One literary device Shakespeare uses to characterize Friar Laurence as a father figure for Romeo is having the friar address Romeo using a term of address. Terms of address can be any title, name, word, or phrase that can be used to address someone. Terms of address can actually...
One literary device Shakespeare uses to characterize Friar Laurence as a father figure for Romeo is having the friar address Romeo using a term of address. Terms of address can be any title, name, word, or phrase that can be used to address someone. Terms of address can actually say a great deal about both the person speaking and the person being spoken to because a writer can use the term of address being said and how it's being said to classify different thoughts and emotions. For example, terms of address can show friendship, respect, animosity, subordination, and superiority. We see Friar Laurence using a term of address to address Romeo in the very first speech he says to Romeo. More specifically, when Romeo comes to find the friar at dawn, Friar Laurence says:
What early tongue so sweet saluteth me?
Young son, it argues a distempered head
So soon to bid good morrow to thy bed. (II.iii.33-35)
The term of address "young son" shows us that Friar Laurence does indeed feel fatherly towards Romeo. He feels that Romeo is young and needs a great deal of care and guidance.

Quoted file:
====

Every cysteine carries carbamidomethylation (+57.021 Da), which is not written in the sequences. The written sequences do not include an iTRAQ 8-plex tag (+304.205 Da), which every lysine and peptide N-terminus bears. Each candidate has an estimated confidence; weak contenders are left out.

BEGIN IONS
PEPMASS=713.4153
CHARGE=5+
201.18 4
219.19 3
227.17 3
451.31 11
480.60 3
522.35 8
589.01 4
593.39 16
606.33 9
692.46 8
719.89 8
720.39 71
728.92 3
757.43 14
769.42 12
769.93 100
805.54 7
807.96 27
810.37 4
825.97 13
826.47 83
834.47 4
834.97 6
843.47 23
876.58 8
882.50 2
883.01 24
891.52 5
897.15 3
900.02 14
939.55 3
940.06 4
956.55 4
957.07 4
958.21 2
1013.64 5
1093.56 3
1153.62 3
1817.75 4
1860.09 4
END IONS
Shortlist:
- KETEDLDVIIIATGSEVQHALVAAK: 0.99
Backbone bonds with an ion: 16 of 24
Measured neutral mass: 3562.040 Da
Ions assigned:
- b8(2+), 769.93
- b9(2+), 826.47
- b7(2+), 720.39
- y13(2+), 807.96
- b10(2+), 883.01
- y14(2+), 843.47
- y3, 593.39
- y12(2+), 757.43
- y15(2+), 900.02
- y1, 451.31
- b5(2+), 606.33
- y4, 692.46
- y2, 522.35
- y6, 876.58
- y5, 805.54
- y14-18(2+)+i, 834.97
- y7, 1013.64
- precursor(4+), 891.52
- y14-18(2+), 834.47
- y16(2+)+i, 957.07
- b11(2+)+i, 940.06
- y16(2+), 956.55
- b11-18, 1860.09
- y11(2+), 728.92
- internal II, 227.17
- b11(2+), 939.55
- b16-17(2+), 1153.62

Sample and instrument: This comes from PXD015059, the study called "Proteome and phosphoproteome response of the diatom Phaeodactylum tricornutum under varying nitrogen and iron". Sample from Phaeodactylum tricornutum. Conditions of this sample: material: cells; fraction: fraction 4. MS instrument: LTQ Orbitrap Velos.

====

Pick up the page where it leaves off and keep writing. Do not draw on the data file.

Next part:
A second literary device we see Shakespeare using to portray Friar Laurence as a father figure is a rhetorical scheme called antithesis. Antithesis is when two contrary ideas are expressed in the same sentence. Dr. Wheeler gives us the example, "Evil men fear authority; good men cherish it" (Wheeler, "Schemes"). In this same first speech, Friar Laurence uses antithesis to show the differences in his and Romeo's ages, which also portrays Friar Laurence as an older, wiser, authority figure, or father figure. The antithesis can be seen in the sentence:
Care keeps his watch in every old man's eye,
And where care lodges sleep will never lie;
But where unbruised youth with unstuff'd brain
Doth couch his limbs, there golden sleep doth reign. (36-39)
In these lines, Friar Laurence is arguing that Romeo has no reasons to be awake at this hour. The friar further argues that the reason why he himself is awake is because he is older and his mind is troubled; a troubled mind prevents sleep. However, Romeo should not be awake because he is young and ignorant, as we see in the phrase "unstuff'd brain," and, therefore, should have no difficulty sleeping. Since these lines contrast Friar Laurence's age and cares with Romeo's age and cares, it is a perfect example of antithesis. In addition, the contrast in ages shows us how exactly Friar Laurence is like a father figure to Romeo.